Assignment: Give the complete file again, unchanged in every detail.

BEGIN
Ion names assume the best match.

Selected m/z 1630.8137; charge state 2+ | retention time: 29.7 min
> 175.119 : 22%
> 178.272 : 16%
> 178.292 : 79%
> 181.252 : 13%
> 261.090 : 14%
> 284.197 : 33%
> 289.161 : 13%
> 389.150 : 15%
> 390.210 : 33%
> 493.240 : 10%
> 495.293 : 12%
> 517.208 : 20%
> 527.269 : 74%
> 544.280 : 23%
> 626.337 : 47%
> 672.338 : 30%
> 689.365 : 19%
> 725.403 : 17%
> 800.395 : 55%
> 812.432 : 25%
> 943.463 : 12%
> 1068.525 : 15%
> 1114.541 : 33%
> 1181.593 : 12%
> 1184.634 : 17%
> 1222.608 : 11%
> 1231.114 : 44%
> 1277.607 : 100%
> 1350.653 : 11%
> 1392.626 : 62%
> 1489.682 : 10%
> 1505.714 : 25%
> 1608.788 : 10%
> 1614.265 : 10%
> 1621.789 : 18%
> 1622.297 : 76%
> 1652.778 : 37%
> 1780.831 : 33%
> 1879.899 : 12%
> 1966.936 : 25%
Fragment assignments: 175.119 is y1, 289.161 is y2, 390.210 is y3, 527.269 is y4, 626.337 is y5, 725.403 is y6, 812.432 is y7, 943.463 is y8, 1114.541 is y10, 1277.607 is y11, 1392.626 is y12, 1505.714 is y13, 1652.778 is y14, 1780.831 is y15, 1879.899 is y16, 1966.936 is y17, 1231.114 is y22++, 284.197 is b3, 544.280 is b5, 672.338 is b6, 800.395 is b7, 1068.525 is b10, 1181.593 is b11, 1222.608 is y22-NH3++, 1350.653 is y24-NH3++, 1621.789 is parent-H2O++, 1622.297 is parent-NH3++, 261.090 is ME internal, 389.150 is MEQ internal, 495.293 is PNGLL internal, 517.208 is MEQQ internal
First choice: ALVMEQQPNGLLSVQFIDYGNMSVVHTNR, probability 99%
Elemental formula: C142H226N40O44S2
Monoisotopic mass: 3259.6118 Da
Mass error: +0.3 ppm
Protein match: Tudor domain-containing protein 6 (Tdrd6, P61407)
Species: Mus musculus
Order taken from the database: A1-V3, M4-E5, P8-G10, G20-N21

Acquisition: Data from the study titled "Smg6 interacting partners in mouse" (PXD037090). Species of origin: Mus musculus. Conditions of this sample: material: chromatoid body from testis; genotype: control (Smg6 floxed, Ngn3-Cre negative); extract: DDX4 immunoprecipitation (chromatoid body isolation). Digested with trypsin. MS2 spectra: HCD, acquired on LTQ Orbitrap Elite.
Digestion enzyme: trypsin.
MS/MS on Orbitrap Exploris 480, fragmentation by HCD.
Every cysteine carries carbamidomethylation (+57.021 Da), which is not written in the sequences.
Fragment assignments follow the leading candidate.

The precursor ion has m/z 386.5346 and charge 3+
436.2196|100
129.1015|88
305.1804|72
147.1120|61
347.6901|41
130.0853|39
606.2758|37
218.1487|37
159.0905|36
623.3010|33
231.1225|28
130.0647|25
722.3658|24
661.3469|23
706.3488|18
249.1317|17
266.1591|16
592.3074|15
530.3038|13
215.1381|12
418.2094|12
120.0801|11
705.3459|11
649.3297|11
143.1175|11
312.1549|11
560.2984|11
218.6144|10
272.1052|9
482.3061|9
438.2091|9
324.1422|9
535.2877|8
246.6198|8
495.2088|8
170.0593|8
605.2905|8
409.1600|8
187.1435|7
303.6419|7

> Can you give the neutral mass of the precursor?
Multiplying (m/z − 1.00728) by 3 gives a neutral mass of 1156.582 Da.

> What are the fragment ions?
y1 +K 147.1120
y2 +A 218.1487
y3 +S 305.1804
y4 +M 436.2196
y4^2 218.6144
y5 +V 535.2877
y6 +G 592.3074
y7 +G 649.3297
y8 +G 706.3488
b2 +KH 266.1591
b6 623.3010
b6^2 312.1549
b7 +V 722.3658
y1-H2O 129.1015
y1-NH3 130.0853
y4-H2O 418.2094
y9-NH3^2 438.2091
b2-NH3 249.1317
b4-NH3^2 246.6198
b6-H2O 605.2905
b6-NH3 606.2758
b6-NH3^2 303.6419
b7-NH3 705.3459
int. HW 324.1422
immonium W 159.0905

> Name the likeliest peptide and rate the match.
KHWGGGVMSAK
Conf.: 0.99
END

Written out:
Ion names assume the best match.

Selected m/z 1630.8137; charge state 2+ | retention time: 29.7 min
> 175.119 : 22%
> 178.272 : 16%
> 178.292 : 79%
> 181.252 : 13%
> 261.090 : 14%
> 284.197 : 33%
> 289.161 : 13%
> 389.150 : 15%
> 390.210 : 33%
> 493.240 : 10%
> 495.293 : 12%
> 517.208 : 20%
> 527.269 : 74%
> 544.280 : 23%
> 626.337 : 47%
> 672.338 : 30%
> 689.365 : 19%
> 725.403 : 17%
> 800.395 : 55%
> 812.432 : 25%
> 943.463 : 12%
> 1068.525 : 15%
> 1114.541 : 33%
> 1181.593 : 12%
> 1184.634 : 17%
> 1222.608 : 11%
> 1231.114 : 44%
> 1277.607 : 100%
> 1350.653 : 11%
> 1392.626 : 62%
> 1489.682 : 10%
> 1505.714 : 25%
> 1608.788 : 10%
> 1614.265 : 10%
> 1621.789 : 18%
> 1622.297 : 76%
> 1652.778 : 37%
> 1780.831 : 33%
> 1879.899 : 12%
> 1966.936 : 25%
Fragment assignments: 175.119 is y1, 289.161 is y2, 390.210 is y3, 527.269 is y4, 626.337 is y5, 725.403 is y6, 812.432 is y7, 943.463 is y8, 1114.541 is y10, 1277.607 is y11, 1392.626 is y12, 1505.714 is y13, 1652.778 is y14, 1780.831 is y15, 1879.899 is y16, 1966.936 is y17, 1231.114 is y22++, 284.197 is b3, 544.280 is b5, 672.338 is b6, 800.395 is b7, 1068.525 is b10, 1181.593 is b11, 1222.608 is y22-NH3++, 1350.653 is y24-NH3++, 1621.789 is parent-H2O++, 1622.297 is parent-NH3++, 261.090 is ME internal, 389.150 is MEQ internal, 495.293 is PNGLL internal, 517.208 is MEQQ internal
First choice: ALVMEQQPNGLLSVQFIDYGNMSVVHTNR, probability 99%
Elemental formula: C142H226N40O44S2
Monoisotopic mass: 3259.6118 Da
Mass error: +0.3 ppm
Protein match: Tudor domain-containing protein 6 (Tdrd6, P61407)
Species: Mus musculus
Order taken from the database: A1-V3, M4-E5, P8-G10, G20-N21

Acquisition: Data from the study titled "Smg6 interacting partners in mouse" (PXD037090). Species of origin: Mus musculus. Conditions of this sample: material: chromatoid body from testis; genotype: control (Smg6 floxed, Ngn3-Cre negative); extract: DDX4 immunoprecipitation (chromatoid body isolation). Digested with trypsin. MS2 spectra: HCD, acquired on LTQ Orbitrap Elite.
Digestion enzyme: trypsin.
MS/MS on Orbitrap Exploris 480, fragmentation by HCD.
Every cysteine carries carbamidomethylation (+57.021 Da), which is not written in the sequences.
Fragment assignments follow the leading candidate.

The precursor ion has m/z 386.5346 and charge 3+
436.2196|100
129.1015|88
305.1804|72
147.1120|61
347.6901|41
130.0853|39
606.2758|37
218.1487|37
159.0905|36
623.3010|33
231.1225|28
130.0647|25
722.3658|24
661.3469|23
706.3488|18
249.1317|17
266.1591|16
592.3074|15
530.3038|13
215.1381|12
418.2094|12
120.0801|11
705.3459|11
649.3297|11
143.1175|11
312.1549|11
560.2984|11
218.6144|10
272.1052|9
482.3061|9
438.2091|9
324.1422|9
535.2877|8
246.6198|8
495.2088|8
170.0593|8
605.2905|8
409.1600|8
187.1435|7
303.6419|7

> Can you give the neutral mass of the precursor?
Multiplying (m/z − 1.00728) by 3 gives a neutral mass of 1156.582 Da.

> What are the fragment ions?
y1 +K 147.1120
y2 +A 218.1487
y3 +S 305.1804
y4 +M 436.2196
y4^2 218.6144
y5 +V 535.2877
y6 +G 592.3074
y7 +G 649.3297
y8 +G 706.3488
b2 +KH 266.1591
b6 623.3010
b6^2 312.1549
b7 +V 722.3658
y1-H2O 129.1015
y1-NH3 130.0853
y4-H2O 418.2094
y9-NH3^2 438.2091
b2-NH3 249.1317
b4-NH3^2 246.6198
b6-H2O 605.2905
b6-NH3 606.2758
b6-NH3^2 303.6419
b7-NH3 705.3459
int. HW 324.1422
immonium W 159.0905

> Name the likeliest peptide and rate the match.
KHWGGGVMSAK
Conf.: 0.99